Islamic labels will incite violence: Al Jama-Ah SAPA October 17 2013
Women carrying children run for safety as armed police hunt gunmen who went on a shooting spree in Westgate shopping centre in Nairobi in this September 21, 2013 file photo. REUTERS/Goran Tomasevic/Files
Johannesburg - The continued use of terms such as “Islamist militants” and “militant Islam” in South African newspaper reports will incite violence, Al Jama-Ah said on Thursday.
The party was doing its best to get Muslims to take an active part in the political life of the country, said its leader Ganief Hendricks.
“The biased terminology of editors is therefore not helpful,” he said.
On Wednesday, the Press Ombudsman declined to ban the use of the words.
He had been asked to do so by the United Muslim Nations International (UMNI) organisation.
Hendricks said if someone with a scarf or fez committed a violent act, it was most likely a criminal act and not an act of terrorism.
“What happened in Nairobi, in the mall attack, may have been a bank robbery gone wrong, using Islam as a cover up,” he said.
The Al-Qaeda-affiliated group Al-Shabaab claimed responsibility for the attack at the Westgate mall on September 21.
Attackers held the mall for four days in a siege in which at least 67 people were killed.
Hendricks said by using terms such as “Islamic militants” and “militant Islam”, the media made itself a legitimate target for retribution, which Al Jama-Ah would condemn.
The party had gone as far as getting a fatwa against such action.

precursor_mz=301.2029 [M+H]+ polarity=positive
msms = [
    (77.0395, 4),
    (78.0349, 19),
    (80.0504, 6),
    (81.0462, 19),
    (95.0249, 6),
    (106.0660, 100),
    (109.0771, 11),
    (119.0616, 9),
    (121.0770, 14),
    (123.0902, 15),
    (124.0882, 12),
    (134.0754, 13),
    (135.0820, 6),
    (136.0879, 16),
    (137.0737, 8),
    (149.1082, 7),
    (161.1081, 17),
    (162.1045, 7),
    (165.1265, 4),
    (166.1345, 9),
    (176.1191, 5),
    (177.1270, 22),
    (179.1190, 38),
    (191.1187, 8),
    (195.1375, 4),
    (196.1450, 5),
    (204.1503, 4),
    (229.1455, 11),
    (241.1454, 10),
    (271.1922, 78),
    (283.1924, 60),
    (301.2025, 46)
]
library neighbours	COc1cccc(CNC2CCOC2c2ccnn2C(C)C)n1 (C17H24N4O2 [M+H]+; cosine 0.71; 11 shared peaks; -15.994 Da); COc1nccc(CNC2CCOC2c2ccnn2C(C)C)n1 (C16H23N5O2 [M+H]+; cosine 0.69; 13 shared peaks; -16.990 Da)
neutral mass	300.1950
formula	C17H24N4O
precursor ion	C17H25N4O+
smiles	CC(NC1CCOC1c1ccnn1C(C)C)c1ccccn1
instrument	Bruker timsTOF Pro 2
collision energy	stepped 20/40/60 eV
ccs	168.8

The Islamic Supreme Council of America defined a fatwa as an Islamic legal pronouncement, issued by an expert in religious law (mufti), pertaining to a specific issue to resolve an issue where Islamic jurisprudence (fiqh) was unclear.
Hendricks said leaders in the Muslim community were concerned about incitement, and Al Jama-Ah hoped an appeal against the Ombud's ruling would be successful.
“It is pointless to appeal to the media for fair reporting, as many of them depend on the extra cash that this depiction brings to their pockets,” he said.
In a letter to UMNI, which was released to the media on Wednesday, Retief wrote that his office could not and would never instruct any newspaper to refrain from publishing anything that would amount to censorship.
“There is a vital difference between the latter (which takes place prior to publication) and regulation (which happens after publication),” he said.
UMNI leader Sheik Faarooq al Mohammedi said the ruling was contrary to the ombudsman's standards, rules, and regulations, and said he would appeal against the decision.
The appeal will be heard by SA Press Adjudication Panel chairman Bernard Ngoepe.
UMNI said it would pursue the appeal because the use of the terms had led to deaths in a number of countries because of misinformation, fear and hate-mongering, discrimination, and stigmatisation. This, in turn, led to hate crimes and terrorism, it claimed.